In Wake of FUSE Scandal, Connecticut Charter Schools Face Greater Scrutiny
As a new academic year gets underway, Connecticut’s charter schools face stronger scrutiny by the State Department of Education. New oversight policies will require charter schools to begin to operate more like traditional public schools.
The regulations come in the wake of an FBI probe into the troubled charter management group FUSE, the Family Urban Schools of Excellence at Jumoke Academy. The feds want to know how millions of dollars of public money was spent by the charter group, which ended up losing contracts with six charter schools in Hartford, Bridgeport, New Haven, and Louisiana after revelations surfaced that the CEO’s stated academic credentials were untrue. Michael Sharpe has a criminal record, and has served two prison terms.
"This is an issue that may go to court in the future, as charter management organizations assert that they are not public agencies."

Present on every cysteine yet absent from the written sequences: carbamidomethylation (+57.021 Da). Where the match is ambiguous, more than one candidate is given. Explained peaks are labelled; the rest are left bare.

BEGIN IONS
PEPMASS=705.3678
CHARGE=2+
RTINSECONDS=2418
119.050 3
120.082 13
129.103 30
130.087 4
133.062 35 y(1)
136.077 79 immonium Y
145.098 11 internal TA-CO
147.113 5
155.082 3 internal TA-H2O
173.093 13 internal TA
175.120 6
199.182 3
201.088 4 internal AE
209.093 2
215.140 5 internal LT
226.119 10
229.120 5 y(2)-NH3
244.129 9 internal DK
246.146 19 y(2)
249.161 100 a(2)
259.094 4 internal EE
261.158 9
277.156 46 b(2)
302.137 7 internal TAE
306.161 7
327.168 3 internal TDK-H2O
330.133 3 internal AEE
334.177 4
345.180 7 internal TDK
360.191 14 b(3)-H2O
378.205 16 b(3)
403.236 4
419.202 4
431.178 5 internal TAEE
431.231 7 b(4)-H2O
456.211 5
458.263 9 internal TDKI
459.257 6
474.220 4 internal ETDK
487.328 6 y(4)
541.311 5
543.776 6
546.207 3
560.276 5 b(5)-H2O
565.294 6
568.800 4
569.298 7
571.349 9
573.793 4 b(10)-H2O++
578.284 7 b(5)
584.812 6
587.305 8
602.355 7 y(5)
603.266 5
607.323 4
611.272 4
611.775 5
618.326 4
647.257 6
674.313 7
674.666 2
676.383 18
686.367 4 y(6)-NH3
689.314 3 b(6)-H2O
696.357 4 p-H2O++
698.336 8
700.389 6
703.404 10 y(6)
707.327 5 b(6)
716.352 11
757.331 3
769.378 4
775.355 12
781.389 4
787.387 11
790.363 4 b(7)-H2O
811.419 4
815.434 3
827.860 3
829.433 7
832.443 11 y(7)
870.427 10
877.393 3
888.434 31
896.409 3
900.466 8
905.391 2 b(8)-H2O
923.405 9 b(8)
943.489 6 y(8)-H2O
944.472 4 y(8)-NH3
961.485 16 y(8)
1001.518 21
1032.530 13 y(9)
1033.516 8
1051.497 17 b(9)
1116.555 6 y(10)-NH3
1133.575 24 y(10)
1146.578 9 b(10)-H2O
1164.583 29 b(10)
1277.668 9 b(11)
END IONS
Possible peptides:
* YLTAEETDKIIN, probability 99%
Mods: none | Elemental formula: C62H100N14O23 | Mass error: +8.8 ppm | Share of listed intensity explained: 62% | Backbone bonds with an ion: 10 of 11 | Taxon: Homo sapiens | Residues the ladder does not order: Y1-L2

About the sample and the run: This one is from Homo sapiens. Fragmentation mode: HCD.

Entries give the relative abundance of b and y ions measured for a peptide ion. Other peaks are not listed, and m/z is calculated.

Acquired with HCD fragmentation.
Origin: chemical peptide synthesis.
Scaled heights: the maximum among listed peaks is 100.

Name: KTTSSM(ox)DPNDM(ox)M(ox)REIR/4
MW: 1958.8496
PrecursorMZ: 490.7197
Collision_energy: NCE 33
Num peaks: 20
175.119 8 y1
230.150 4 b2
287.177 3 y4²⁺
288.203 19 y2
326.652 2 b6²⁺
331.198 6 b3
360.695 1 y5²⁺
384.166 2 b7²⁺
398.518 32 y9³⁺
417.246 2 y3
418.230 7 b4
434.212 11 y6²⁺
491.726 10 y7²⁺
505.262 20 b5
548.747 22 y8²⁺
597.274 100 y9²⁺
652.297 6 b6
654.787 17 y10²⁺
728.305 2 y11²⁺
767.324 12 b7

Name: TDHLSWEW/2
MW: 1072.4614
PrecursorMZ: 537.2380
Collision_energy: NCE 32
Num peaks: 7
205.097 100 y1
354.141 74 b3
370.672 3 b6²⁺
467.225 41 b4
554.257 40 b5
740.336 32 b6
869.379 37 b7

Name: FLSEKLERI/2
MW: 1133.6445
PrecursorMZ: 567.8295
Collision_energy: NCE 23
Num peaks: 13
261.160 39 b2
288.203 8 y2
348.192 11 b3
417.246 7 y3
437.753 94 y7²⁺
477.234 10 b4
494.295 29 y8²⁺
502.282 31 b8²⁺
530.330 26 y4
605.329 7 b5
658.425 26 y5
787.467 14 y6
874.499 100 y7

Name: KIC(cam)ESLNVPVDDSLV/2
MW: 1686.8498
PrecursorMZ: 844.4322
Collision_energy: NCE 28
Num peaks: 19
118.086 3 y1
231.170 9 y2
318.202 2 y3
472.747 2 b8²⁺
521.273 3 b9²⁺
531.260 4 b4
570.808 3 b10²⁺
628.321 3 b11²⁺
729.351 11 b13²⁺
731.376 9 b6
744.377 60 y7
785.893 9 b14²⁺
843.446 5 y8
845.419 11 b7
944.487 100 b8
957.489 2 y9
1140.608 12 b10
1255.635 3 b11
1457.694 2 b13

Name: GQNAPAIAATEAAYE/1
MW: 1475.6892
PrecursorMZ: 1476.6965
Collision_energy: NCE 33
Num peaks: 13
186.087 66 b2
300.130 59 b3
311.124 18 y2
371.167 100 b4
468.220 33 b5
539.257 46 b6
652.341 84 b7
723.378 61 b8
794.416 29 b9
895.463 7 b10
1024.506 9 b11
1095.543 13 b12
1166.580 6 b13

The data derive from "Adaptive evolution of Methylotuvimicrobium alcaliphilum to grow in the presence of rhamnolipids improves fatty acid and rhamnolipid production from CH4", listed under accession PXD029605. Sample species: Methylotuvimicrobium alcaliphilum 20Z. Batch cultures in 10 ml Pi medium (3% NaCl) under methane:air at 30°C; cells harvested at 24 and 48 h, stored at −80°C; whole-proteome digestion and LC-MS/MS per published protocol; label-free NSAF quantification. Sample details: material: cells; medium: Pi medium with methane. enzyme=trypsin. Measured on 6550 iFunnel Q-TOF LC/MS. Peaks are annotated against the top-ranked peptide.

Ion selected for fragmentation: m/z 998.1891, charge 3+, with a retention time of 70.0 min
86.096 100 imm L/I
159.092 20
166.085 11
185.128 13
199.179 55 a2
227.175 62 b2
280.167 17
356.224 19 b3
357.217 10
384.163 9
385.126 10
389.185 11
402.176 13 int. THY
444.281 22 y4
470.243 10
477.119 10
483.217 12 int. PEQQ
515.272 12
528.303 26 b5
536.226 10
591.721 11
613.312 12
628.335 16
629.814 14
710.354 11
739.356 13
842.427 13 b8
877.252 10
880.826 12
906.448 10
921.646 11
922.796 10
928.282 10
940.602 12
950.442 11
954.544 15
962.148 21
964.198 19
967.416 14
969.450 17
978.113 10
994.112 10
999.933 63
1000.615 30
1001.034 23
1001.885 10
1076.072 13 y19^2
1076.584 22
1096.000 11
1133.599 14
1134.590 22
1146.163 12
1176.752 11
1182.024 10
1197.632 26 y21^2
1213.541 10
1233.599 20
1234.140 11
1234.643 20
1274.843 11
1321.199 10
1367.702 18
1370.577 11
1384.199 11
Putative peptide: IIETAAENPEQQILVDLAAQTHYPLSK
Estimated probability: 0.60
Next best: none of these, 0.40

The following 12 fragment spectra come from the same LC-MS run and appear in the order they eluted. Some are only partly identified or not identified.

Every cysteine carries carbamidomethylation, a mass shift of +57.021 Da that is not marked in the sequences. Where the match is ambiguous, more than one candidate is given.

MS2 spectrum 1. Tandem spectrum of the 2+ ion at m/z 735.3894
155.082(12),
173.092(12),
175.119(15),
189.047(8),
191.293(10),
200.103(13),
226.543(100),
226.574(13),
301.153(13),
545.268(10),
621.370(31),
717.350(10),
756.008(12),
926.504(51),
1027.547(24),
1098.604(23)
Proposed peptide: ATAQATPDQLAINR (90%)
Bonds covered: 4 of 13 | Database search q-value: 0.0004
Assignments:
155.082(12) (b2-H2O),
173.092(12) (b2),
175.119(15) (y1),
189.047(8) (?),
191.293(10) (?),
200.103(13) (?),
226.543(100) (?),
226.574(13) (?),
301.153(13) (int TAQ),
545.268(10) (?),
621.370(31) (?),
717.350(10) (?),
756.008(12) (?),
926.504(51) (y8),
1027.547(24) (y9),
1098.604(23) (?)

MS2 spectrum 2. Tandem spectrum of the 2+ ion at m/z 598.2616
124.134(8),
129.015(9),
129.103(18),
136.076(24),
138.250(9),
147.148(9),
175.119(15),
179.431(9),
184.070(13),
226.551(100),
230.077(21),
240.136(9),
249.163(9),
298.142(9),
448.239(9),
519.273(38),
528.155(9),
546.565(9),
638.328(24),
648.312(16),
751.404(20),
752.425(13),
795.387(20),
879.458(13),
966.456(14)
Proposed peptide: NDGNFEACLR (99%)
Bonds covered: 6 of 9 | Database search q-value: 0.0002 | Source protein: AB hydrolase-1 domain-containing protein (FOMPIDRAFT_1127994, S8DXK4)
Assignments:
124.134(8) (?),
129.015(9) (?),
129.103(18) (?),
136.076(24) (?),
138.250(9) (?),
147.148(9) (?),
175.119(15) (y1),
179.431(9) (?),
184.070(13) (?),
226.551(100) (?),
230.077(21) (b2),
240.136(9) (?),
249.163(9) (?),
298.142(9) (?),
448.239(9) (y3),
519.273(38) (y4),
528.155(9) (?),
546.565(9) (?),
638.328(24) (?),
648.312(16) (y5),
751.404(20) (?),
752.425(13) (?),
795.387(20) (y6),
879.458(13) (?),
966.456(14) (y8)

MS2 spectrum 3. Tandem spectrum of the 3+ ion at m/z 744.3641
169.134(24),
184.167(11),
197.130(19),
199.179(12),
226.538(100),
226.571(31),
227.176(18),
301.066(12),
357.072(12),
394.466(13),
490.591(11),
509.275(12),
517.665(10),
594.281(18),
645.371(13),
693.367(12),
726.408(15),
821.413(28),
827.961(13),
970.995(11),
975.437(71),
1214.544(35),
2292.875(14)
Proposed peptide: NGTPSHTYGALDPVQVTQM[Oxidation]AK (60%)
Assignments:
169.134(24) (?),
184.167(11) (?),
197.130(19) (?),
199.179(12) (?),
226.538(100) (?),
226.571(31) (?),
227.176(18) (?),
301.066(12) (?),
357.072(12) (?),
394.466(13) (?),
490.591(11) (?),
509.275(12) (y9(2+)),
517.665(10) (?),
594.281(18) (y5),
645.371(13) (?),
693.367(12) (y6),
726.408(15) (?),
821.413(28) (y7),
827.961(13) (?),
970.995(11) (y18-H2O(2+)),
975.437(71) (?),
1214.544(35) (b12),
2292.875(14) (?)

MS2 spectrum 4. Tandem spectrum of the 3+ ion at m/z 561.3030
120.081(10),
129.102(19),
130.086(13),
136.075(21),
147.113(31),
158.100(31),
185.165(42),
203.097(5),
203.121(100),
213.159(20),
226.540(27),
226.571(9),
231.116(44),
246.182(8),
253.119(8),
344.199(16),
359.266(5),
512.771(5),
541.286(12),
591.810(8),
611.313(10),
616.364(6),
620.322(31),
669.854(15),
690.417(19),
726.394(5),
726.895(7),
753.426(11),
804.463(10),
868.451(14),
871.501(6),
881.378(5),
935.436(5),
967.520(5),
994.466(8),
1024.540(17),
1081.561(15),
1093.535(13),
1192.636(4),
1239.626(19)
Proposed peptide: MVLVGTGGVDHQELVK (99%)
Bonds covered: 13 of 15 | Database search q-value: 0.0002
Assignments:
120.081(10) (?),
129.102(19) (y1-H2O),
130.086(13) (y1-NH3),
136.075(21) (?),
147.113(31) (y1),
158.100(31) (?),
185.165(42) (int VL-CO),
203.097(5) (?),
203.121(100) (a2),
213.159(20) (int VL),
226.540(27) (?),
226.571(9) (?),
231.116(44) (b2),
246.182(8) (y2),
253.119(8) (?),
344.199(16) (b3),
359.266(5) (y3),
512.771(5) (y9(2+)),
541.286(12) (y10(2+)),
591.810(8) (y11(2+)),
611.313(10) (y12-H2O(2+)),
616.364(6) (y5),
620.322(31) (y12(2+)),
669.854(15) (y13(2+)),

University of Connecticut Urban Education Professor Preston Green said the state is moving in the right direction by instituting stronger oversight of charter schools. One new regulation establishes anti-nepotism policies. "One of the problems with the Jumoke charter situation," he said, "is that several members of the charter school board were also related to Michael Sharpe, who was the CEO. If one is hiring relatives, then you're not getting people who are necessarily the best for the job."